Balkans and Nationalism
In June 2018, the project “Where Do Nationalism and Extremism Lead?” was launched by a study trip to Croatia and Bosnia and Herzegovina. A group of 22 Czech and Slovak secondary school teachers of social sciences or history and youth workers made this trip in between June 9th and 14th 2018. In Vukovar, the first stop of visiting the places affected by the conflicts attached to the break-up of Yugoslavia, the group of a dozen female colleagues from Croatia and Bosnia and Herzegovina joined us. They as well accompanied us to other stops, including Srebrenica, Sarajevo and Tuzla.
At these locations, participants visited the memory places to learn about the effects of recent conflicts. In the case of Vukovar, it was a memorial situated in the barracks on the outskirts of the city. Even 23 years after, post-war scars are still visible in the city centre. In Srebrenica, the participants were impressed by the Genocide Memorial together with the cemetery, where 6504 identified victims of the worst massacre on the European continent since the end of World War II were buried. After moving to Sarajevo, an evening discussion was held with the Czech and Slovak ambassadors in Bosnia and Herzegovina Jakub Skalník and Martin Kač and with the former ambassador of Bosnia and Herzegovina in Czech and Slovak Republics Danka Savić, focused on the future of Bosnia and Herzegovina. In Sarajevo, we also visited an exhibition in the Museum of History of Bosnia and Herzegovina dedicated to the siege of the city, the bridge of Suada and Olga (where the sniper killed the first victims of the war in Bosnia) and Vijačnice (building of the former library).
,,It’s good to be good”.
Perhaps even more important than visiting memory places was meeting the people who were directly affected by the war in different ways. These people of different ethnicities and religions told their life stories to the whole group. To the surprise of many, they could reconcile. In Sarajevo, a group have been meeting with former prisoners who were detained during the war in Bosnia by various fighting parties. Now Serbian Janko Samoukovic, Bosnian Amir Omersphasic and Croat Stanislav Krežić tell about their imprisonment in various camps in an attempt to warn next generations. The strong message of these friends who, despite surviving through hate and violence, now proclaim reconciliation and friendship and are trying to prevent the war from returning to the Balkans, was concluded by Stanislav in the sentence: “It’s good to be good”.
In Tuzla, where the program of a study trip ended, we heard stories of three parents who lost their children during the war. They are now members of the May 25 Association, an association of parents and relatives of victims who were killed on May 25th 1995 by an artillery shell in Kapija, in the centre of Tuzla. Zijo Ribić, who lost nine of his closest relatives during the war and afterwards grew up in a children’s home, carried a strong life story with him. Also, Munir “Beba” Hadzić, who was the headmaster of a primary school in Srebrenica and a mathematics teacher, presented a touching life story. In 1992 she escaped, in dramatic circumstances, with her family to Tuzla to start a new life.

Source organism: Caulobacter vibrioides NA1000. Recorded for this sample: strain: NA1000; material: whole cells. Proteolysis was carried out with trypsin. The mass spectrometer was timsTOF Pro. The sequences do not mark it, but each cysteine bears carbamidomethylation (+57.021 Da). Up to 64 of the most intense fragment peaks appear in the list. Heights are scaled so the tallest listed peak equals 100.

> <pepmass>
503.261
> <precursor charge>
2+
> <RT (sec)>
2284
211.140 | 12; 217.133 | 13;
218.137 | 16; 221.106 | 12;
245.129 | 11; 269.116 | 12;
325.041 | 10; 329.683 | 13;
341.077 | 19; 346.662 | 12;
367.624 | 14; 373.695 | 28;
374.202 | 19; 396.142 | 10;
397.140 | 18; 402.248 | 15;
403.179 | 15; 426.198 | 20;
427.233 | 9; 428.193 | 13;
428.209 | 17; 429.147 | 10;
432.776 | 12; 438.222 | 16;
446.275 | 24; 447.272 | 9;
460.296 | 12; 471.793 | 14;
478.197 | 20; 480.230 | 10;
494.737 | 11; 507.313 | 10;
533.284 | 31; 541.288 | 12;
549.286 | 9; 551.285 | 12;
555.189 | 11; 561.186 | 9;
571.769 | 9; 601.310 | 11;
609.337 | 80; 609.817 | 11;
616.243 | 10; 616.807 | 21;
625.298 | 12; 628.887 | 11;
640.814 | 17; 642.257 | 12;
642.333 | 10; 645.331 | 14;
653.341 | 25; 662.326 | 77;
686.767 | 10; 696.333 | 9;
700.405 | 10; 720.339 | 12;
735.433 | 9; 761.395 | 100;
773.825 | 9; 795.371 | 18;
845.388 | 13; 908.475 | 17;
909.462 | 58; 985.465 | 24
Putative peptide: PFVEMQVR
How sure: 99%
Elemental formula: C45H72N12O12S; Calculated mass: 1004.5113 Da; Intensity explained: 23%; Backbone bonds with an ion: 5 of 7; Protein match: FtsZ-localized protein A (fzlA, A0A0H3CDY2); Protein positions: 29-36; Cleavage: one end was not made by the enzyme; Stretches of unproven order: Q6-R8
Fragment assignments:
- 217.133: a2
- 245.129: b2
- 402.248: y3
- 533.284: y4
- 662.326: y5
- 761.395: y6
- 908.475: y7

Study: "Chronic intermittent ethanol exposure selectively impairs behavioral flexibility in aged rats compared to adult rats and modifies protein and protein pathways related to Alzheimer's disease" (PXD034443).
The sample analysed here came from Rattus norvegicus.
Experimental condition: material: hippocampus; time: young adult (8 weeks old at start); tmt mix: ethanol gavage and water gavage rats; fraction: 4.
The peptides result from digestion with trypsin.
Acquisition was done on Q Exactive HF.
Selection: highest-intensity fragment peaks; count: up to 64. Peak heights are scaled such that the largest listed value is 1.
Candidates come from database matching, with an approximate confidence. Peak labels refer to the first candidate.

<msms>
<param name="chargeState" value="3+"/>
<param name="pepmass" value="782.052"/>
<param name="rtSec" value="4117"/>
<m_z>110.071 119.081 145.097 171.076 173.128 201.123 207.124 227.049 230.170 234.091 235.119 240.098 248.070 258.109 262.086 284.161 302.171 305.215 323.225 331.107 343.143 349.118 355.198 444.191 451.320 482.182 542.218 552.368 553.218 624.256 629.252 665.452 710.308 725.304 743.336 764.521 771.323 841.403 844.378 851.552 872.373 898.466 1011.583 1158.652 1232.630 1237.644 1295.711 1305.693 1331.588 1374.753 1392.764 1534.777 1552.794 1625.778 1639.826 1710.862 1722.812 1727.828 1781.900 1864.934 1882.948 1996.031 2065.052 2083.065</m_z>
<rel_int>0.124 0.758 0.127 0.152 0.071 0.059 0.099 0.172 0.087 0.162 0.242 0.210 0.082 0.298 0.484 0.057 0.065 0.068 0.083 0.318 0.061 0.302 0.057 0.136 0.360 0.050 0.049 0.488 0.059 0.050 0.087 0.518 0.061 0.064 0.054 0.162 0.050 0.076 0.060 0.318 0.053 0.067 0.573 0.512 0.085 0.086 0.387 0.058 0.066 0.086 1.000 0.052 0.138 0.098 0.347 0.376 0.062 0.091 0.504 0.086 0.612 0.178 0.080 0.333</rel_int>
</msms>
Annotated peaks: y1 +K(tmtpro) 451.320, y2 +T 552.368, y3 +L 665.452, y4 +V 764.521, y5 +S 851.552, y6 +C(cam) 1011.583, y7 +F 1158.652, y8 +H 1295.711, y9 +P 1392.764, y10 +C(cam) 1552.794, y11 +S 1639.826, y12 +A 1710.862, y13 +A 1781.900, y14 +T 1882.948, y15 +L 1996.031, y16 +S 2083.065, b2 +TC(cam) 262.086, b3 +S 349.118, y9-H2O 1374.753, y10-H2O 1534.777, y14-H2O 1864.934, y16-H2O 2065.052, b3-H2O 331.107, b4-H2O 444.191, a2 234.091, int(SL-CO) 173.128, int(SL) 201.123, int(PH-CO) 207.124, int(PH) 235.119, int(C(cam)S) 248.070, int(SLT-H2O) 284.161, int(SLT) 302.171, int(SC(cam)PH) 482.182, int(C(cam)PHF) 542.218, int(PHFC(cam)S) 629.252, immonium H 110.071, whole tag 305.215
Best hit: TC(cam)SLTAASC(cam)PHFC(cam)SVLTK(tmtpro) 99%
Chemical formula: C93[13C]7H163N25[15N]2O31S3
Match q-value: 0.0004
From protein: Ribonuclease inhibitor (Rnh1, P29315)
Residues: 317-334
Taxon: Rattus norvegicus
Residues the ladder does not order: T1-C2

The study trip took place within the project “Where Do Extremism and Nationalism Lead?”. The project aims to contribute to improving the quality of education about modern history, while the conflicts in the Balkans represent an appropriate thematic basis for presenting an authentic view of the consequences of nationalism, extremism and radicalism. The aim of the project is to create, together with participants, educational programs in formal and non-formal education applicable to secondary school students in the context of the Czech Republic and Slovakia, focused at preventing the rise of radicalization, extremism and nationalism of young people.
The study trip was followed by seminars in Bratislava and Brno, which took place in September and November 2018. The same group of participants met again at these seminars, completing the project outputs applicable directly to working with young people.
The project is being prepared by NGOs from four countries – Center for European Policy from Slovakia, EUTIS, o.p.s. from the Czech Republic, the Croatian Europski dom Vukovar and the Bosnian Agora Centar. The project was supported by the Erasmus + program and by the Konrad-Adenauer Foundation.
The report on the study trip was broadcasted by Czech Television in “Události” ( the main news programme) on July 26, 2018 (you can watch the report in an article available on ČT24 website).